Easy question? Why is voltage drop proportional to current in a resistor? - diyAudio
 Easy question? Why is voltage drop proportional to current in a resistor?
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 2nd May 2013, 11:45 AM #1 diyAudio Member   Join Date: Jun 2010 Location: UK Easy question? Why is voltage drop proportional to current in a resistor? Easy question? Why is voltage drop proportional to current in a resistor? Ok We know the formulae...but what happens inside a resistor to create Voltage Drop? ie we have two values of resistor in series...so we get a voltage drop across them dependant on value of resistance and current drawn.. So what is setting the resistance?.. Just for fun... Regards M. Gregg
 2nd May 2013, 11:47 AM #2 diyAudio Member   Join Date: Jul 2004 Location: Scottish Borders resistance is the difficulty for the electron "cloud" to waft along the path (route). __________________ regards Andrew T. Sent from my desktop computer using a keyboard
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Location: UK
Quote:
 Originally Posted by AndrewT resistance is the difficulty for the electron "cloud" to waft along the path (route).
Well,

Thats the question, why is the difficulty proptional to current and what is a voltage drop?

Regards
M. Gregg

 2nd May 2013, 12:03 PM #4 diyAudio Member   Join Date: Jul 2004 Location: Scottish Borders Imagine the electron cloud as a group of football (american or rugby) trying to get from one end of the field to the other. Place one opponent in the field and the group get to the other end easily (little difficulty) Place 10 opponents in the field. The difficulty has increased. Place 100 opponents in the filed. Now the route the players have to follow is quite convoluted. Some will even "bounce" back when hitting the immovable object. Place 1000 opponents in the field. Getting the idea? The voltage is the number of players trying to push their way along the field. The resistance is the number of opponents. The current is the number of balls that move along the route. (I'm not sure this last is a good analogy). __________________ regards Andrew T. Sent from my desktop computer using a keyboard
 2nd May 2013, 12:04 PM #5 diyAudio Member   Join Date: Jul 2004 Location: Scottish Borders Have you used the water flow analogy? __________________ regards Andrew T. Sent from my desktop computer using a keyboard
 2nd May 2013, 02:04 PM #6 diyAudio Member   Join Date: Jun 2010 Location: UK I get your point, However, these are examples of its like this or that... If you divide the resistance in half we have half the volt drop..at what point can you divide and have no volt drop? what I'm saying is the volt drop is not at one end of the resistance.. So what the question really is...is whats actually happening? IE why does resistance not exist in a super conductor..why should it be temp related?<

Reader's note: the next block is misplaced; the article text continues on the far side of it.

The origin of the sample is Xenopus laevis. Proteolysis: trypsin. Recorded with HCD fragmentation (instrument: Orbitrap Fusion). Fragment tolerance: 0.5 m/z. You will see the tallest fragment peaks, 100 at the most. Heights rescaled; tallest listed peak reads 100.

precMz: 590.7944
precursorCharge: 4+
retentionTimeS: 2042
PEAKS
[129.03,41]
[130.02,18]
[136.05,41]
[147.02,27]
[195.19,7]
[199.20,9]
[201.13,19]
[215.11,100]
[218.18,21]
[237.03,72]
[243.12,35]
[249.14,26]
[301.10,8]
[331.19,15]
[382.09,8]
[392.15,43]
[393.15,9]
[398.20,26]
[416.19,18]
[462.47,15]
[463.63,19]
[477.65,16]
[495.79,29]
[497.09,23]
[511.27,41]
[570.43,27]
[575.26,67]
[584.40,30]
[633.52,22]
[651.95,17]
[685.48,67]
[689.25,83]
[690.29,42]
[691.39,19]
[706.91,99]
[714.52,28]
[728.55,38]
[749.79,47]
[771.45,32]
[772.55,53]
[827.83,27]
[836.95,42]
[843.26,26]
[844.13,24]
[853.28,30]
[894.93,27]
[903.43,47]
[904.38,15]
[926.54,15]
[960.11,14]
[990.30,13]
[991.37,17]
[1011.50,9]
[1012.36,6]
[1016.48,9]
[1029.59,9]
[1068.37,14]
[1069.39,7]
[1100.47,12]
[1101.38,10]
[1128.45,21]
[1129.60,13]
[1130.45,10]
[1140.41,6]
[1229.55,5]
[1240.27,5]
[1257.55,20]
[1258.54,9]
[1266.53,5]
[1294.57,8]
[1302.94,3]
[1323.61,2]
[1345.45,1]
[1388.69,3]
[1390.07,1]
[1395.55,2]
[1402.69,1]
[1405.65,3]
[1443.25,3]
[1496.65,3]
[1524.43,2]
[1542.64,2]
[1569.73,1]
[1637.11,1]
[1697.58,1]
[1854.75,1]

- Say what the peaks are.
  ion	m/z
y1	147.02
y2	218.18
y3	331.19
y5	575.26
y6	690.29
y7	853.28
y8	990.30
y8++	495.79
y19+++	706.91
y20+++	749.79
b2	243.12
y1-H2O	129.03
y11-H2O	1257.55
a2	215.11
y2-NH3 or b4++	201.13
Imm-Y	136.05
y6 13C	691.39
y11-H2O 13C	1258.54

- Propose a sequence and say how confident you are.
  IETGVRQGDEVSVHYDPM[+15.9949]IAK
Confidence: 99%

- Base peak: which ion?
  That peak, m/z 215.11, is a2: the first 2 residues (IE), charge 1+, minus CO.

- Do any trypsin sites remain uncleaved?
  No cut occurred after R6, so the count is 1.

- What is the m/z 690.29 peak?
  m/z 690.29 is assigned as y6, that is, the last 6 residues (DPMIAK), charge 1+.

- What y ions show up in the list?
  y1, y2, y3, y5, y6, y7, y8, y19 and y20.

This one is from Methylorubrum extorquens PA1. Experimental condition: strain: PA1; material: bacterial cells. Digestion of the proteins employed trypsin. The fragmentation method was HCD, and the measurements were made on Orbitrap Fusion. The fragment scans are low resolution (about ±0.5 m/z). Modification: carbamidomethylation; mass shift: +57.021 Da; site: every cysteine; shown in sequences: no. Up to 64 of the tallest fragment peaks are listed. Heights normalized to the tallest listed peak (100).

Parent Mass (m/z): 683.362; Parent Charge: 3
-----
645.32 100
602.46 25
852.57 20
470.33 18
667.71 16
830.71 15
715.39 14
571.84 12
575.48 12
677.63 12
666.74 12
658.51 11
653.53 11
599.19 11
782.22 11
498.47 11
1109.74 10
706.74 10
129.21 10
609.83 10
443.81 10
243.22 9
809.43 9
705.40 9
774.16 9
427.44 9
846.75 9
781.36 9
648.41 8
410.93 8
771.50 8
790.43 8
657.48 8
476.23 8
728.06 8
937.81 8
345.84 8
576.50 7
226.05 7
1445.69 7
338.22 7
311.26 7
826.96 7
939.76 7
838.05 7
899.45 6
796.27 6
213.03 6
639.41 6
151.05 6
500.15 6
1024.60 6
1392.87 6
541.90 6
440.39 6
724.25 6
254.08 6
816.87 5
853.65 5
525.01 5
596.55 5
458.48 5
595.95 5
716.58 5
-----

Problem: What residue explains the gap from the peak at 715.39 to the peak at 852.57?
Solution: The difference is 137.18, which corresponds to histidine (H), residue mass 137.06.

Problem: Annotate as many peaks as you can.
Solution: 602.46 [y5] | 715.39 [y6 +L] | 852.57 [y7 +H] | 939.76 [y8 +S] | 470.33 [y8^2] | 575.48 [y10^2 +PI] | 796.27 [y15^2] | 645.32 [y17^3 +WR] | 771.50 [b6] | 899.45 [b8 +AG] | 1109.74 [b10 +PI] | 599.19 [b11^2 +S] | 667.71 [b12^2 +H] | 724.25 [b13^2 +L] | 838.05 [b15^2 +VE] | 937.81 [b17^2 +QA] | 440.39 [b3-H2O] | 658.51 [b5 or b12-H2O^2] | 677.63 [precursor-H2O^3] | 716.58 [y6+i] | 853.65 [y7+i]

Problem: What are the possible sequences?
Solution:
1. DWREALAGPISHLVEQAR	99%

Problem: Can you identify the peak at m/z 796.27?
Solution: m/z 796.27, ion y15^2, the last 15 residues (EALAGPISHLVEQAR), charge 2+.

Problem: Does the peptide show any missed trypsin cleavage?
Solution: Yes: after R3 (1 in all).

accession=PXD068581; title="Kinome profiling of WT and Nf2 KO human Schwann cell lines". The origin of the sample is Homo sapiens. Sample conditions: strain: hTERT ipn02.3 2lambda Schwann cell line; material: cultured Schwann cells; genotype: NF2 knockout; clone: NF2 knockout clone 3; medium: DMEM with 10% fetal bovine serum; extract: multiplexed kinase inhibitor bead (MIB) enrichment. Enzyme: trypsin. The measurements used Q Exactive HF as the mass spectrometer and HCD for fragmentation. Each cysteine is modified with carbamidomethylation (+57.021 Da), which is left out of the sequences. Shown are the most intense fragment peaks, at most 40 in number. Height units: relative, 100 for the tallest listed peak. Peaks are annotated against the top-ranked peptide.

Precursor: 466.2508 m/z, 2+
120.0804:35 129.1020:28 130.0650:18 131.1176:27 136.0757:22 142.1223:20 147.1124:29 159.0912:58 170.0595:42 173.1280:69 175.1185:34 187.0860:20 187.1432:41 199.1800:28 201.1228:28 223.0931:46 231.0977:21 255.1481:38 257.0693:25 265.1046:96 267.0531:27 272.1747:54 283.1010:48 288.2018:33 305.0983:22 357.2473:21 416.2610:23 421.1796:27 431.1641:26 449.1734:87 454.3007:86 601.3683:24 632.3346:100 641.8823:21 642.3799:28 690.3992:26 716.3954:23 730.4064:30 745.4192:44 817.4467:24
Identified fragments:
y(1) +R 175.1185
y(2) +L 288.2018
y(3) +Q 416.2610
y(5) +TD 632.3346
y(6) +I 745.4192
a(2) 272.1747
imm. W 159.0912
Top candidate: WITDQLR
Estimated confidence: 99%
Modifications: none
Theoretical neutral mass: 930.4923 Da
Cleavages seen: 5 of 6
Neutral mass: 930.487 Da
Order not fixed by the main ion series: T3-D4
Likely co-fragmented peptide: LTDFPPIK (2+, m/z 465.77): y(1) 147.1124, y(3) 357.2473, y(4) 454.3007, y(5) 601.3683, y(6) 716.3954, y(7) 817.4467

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Location: West Australia, near to the beach, natural ambient sounds mostly.
Universal Entropy....

Quote:
 Originally Posted by M Gregg So what the question really is...is whats actually happening? IE why does resistance not exist in a super conductor..why should it be temp related?<
Hmmm, voltage drop is conversion of electrical energy to other forms of energy....the fine points of the hows and whys are maybe not fully answered yet ?.

Dan.

 2nd May 2013, 02:19 PM #8 diyAudio Member   Join Date: Jul 2004 Location: Scottish Borders heat ! __________________ regards Andrew T. Sent from my desktop computer using a keyboard
 2nd May 2013, 02:27 PM #9 expert in tautology diyAudio Member     Join Date: Apr 2002 Location: New York State USA in reality it is all magic... the very idea of converting an "electron" to the radiation of "heat" (heat having a rather specific wavelength range) is in and of itself magical. Why heat? Why not RF, why not xrays, why not visible light? (oh wait, we can do that too... heat+visible light = traditional lightbulb)... It's magic in a very real sense. Electronic Engineering is only concerned with working with what *does happen* not so much why it happens. Physics of course is concerned with figuring out sort of why it happens, but we are rather limited in that regard. Thus it all remains sort of a grand mystery. Like why does *anything* have the properties that it does?? Why does water have a liquid phase at all? And what's up with ice?? _-_-bear __________________ _-_-bear http://www.bearlabs.com -- Btw, I don't actually know anything, FYI -- every once in a while I say something that makes sense... ]
 2nd May 2013, 02:34 PM #10 diyAudio Member   Join Date: Jun 2010 Location: UK Yes, However current flow remains the same through the components..Volt drop is linked to the resistance value.. Regards M. Gregg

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